One of the finest takes of sea trout I have ever seen, leaving out of consideration the monster fish which are found in Norway, was caught on the smallest possible blue Doctor at the end of a very fine cast. The fish were lying in a couple of feet of water, or less, close to the edge of a sloping sandbank, in the tidal portions of a Scotch river. The angler was standing on the other side, and caught these trout by sheer dint of careful casting, fine tackle, and exceedingly small fly. I had been salmon fishing, higher up the river, and when I joined him the sport was just over. Other men who had been fishing with flies which I should certainly not call large, but were larger than the one which caught the fish, had no sport whatever.

I referred just now to Norwegian sea trout. In a few rivers these grow to an enormous size, and many are caught out in the fjords some distance from fresh water. The Norskers harl with a bunch of worms, but many good fish may be taken by harling the salmon fly, particularly at dusk or very early morning. As in Scotland, the sea trout lie close to the rocky shore, and should be particularly looked for off projecting points and in small sandy bays. Casting from the shore is not practised, so far as I am aware ; but I have not the least doubt that if it were systematically persisted in, some very good results would be obtained.

I heard of one case in which two English anglers, who were not in a position to hire a salmon river, went to Norway, and actually had better sport with the sea trout in the fjord than had a lessee of a very fine salmon and sea-trout river hard by. That was, of course, in a very dry season, when the fish were in large numbers, waiting in the sea until a spate came which would enable them to run up the river. I understand that the ' fly' was a blue and silver Phantom.

In the fjords sea trout will take medium-sized Jock Scotts, Butchers, and, in fact, all the brightly coloured salmon flies.

Both in Scotland and Norway I found the ' Thunder and Lightning ' particularly killing.

The chief points, it seems to me, to be borne in mind in connection with sea-trout fishing in the sea, is that the fish are not less shy than in fresh water, and, like brown trout in rivers, lie close to the shore ; as we approach the river, we find them on the edge of the stream.

There is a fish which is a sort of missing link between sea trout and our good friend Fario. It has been named Salmo estuarius, and in the estuary of the Shannon is known as the slob trout. ' Slob,' a novel word which recently puzzled and amused the House of Commons, is the local name for the vast banks of mud that are disclosed at low water in the estuary, many thousand acres of which have been lately reclaimed. There is not much doubt that the slob trout is the ordinary brown trout which, on account of the scarcity of food in his own larder, pays visits to his marine friends. When there comes a spate he will be found rushing up his native stream to feed on whatever the flood may bring down. I once caught a slob trout of a pound which, when knocked on the head, pro ceeded to evolve a half-digested shrew mouse.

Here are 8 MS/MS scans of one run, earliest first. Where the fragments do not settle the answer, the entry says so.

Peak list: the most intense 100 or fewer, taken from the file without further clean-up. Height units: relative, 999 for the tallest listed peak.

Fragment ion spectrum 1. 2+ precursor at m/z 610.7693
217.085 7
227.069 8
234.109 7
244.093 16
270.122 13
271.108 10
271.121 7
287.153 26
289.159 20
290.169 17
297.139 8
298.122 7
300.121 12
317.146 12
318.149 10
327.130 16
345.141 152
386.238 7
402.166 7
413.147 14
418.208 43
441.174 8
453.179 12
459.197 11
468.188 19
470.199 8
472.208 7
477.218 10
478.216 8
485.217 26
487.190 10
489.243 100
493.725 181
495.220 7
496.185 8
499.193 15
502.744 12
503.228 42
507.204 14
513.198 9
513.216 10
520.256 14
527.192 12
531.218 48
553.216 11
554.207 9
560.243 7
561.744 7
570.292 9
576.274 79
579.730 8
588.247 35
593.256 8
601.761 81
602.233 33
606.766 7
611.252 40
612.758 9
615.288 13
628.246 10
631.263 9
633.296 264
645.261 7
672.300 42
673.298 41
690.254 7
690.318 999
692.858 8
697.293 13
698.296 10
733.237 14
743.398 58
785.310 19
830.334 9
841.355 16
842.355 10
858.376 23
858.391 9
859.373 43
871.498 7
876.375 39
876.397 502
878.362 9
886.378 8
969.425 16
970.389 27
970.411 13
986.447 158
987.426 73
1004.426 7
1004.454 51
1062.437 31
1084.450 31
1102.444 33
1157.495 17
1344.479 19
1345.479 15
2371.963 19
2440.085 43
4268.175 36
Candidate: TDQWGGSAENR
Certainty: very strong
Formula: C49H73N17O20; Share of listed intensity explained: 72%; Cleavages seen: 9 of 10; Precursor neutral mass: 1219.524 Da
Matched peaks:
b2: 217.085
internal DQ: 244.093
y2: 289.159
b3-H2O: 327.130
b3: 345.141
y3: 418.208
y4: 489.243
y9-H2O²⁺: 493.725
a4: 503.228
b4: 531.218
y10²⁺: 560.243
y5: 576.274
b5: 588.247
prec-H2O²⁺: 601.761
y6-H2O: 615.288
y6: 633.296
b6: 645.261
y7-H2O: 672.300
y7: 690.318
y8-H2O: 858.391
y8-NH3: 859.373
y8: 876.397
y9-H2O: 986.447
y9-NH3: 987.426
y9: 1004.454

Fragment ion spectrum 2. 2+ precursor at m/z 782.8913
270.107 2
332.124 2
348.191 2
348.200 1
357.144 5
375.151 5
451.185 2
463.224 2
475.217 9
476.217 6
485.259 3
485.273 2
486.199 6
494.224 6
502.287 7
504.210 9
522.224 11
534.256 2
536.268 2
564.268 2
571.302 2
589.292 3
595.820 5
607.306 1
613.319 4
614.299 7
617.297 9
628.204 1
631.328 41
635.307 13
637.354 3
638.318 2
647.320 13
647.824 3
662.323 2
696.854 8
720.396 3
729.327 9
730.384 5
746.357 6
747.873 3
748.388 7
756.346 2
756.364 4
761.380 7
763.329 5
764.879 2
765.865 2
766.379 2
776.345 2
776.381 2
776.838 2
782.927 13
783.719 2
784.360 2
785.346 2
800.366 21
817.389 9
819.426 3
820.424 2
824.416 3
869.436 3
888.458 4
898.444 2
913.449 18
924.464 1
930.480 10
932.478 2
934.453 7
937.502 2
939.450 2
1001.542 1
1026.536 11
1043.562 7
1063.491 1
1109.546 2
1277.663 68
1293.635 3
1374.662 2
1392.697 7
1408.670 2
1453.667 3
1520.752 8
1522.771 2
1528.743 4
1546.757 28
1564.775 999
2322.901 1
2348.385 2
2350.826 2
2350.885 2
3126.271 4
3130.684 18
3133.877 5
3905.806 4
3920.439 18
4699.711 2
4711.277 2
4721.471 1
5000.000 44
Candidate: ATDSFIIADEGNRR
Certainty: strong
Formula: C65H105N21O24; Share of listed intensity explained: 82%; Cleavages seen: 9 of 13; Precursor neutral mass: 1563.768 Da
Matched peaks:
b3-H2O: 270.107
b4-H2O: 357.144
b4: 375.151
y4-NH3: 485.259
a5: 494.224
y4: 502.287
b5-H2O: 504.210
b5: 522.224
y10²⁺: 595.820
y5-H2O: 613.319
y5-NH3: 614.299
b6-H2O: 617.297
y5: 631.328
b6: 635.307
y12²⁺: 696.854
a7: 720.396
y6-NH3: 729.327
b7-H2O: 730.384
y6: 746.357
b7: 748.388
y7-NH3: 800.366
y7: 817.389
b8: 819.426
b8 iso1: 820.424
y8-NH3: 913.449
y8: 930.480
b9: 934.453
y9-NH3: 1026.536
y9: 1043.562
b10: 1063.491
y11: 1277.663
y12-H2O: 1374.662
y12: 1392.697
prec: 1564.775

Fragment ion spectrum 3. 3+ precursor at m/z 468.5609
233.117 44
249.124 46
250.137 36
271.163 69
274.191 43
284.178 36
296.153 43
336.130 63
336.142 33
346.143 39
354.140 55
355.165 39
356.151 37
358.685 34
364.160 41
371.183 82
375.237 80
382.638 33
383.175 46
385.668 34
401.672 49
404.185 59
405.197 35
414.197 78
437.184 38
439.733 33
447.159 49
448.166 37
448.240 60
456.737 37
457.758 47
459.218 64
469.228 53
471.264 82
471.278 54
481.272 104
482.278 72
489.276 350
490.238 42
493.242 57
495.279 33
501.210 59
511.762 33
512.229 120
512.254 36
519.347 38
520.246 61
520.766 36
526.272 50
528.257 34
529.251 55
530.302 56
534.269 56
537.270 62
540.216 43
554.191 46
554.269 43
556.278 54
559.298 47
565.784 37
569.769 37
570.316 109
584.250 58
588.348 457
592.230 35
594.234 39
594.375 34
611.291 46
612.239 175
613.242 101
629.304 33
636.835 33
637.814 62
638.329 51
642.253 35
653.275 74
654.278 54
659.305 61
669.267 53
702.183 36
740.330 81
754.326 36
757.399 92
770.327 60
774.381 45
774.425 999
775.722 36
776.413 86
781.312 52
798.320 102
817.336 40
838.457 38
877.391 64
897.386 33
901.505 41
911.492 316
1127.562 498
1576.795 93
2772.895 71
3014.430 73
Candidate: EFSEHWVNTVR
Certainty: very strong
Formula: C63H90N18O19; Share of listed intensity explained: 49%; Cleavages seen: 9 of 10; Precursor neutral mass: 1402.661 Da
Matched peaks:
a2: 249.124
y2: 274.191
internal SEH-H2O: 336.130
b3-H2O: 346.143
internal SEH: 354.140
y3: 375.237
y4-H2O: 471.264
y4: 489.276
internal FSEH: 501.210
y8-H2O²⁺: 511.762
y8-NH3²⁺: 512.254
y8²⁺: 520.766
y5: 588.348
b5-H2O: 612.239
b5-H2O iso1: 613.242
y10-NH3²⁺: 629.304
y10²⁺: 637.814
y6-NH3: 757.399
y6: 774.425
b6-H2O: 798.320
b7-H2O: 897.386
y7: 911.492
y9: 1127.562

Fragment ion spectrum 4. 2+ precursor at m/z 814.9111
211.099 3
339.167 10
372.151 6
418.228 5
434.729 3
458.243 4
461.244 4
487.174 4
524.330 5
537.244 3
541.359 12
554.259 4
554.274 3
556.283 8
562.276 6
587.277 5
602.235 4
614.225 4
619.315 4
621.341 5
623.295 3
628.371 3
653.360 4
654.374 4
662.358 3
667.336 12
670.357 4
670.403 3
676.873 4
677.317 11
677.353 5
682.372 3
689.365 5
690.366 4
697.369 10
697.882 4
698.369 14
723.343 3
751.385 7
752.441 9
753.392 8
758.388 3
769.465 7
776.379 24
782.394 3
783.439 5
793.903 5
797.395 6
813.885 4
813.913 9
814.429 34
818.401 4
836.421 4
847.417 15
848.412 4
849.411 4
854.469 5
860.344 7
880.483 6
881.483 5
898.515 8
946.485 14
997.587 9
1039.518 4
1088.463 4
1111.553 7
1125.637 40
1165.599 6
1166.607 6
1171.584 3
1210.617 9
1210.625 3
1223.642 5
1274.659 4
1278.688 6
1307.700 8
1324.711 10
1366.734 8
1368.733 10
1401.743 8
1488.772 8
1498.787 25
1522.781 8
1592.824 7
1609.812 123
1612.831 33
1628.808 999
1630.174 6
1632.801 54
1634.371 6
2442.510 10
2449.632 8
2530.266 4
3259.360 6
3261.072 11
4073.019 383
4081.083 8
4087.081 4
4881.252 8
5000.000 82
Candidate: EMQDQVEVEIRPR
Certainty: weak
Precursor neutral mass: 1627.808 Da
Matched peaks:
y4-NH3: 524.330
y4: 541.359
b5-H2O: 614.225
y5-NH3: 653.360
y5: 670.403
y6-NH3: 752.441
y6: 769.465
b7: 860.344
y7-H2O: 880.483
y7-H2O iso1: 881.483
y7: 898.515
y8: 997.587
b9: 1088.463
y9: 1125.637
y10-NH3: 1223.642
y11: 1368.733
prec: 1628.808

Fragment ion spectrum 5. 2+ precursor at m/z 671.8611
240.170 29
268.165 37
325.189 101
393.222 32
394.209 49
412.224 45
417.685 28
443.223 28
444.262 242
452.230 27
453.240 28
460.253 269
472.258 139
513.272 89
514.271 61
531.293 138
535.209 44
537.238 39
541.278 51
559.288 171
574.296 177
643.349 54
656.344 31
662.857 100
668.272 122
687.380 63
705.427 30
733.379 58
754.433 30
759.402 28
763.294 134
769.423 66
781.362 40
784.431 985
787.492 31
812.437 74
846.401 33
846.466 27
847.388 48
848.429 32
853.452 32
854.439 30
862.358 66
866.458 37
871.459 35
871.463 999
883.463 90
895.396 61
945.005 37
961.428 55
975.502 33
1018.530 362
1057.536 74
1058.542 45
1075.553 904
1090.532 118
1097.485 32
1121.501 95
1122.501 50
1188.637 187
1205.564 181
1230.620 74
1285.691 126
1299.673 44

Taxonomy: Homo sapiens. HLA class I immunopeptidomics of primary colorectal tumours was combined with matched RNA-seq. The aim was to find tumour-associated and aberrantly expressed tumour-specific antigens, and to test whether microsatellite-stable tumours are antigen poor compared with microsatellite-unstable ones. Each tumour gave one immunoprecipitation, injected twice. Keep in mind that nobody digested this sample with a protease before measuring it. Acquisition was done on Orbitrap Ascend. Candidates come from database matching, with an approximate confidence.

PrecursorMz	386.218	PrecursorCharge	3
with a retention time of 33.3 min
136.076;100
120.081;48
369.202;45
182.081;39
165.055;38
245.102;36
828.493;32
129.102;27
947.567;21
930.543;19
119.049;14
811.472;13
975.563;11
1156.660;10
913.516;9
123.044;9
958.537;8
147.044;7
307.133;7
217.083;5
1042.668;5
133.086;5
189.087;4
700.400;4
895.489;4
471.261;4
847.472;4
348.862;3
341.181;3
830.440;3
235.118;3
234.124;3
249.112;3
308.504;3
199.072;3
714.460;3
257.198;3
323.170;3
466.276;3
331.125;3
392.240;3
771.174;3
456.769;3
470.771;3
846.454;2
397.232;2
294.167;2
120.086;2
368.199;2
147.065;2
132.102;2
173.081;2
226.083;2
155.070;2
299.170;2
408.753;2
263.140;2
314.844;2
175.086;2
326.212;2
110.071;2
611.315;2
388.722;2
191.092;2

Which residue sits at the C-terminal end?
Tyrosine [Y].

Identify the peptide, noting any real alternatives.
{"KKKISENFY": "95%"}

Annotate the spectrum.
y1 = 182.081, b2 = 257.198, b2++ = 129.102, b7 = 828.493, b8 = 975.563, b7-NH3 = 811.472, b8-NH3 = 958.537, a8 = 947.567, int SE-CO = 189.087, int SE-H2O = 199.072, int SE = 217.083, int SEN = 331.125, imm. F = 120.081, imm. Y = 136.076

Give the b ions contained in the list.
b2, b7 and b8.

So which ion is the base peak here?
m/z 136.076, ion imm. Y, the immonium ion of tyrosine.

This variety of fish is to all intents and purposes a brown trout, with a silver sheen over his speckled sides, brought about by residence in brackish or salt water. He takes the fly readily enough in the estuary, but, having a knowledge of natural winged and other insects, shows a preference for ordinary brown trout flies rather than blue Doctors and other gaudy lures favoured by the real original sea trout.

Bass, which in the spring and summer are found in the sea, but push up into estuaries in the autumn, take the fly best when feeding on the herring fry. Here the tiro may naturally say, ' Yes, it is all very well to tell me that; but when are they feeding on the herring fry ? How am I to find that out ? '

Imagine a large rocky island standing a furlong and a half from the "mainland. In the little channel intervening, runs at times a tremendous tidal current. The tide has turned an hour or two past, but has not yet begun to make with any speed ; running quietly, perhaps a couple of knots or so. On the cliffs are hundreds of sea gulls, apparently asleep. By degrees the tide runs faster and faster, there are swirls and eddies on the surface, and presently we find ourselves in a miniature maelstrom. The birds begin to wake up, and feathered scouts take short flights over the sea, returning to the cliff. Presently all the gulls set up harsh cries, launch themselves into the air, and, hovering over the most troublous of the water, dip and dip and dip again in their endeavours to pick something off the surface. Just beneath them there is a splash, and then another, and another. A few seconds later the surface is broken in a fresh place by the hungry fish, and away hurry the gulls to share in the banquet.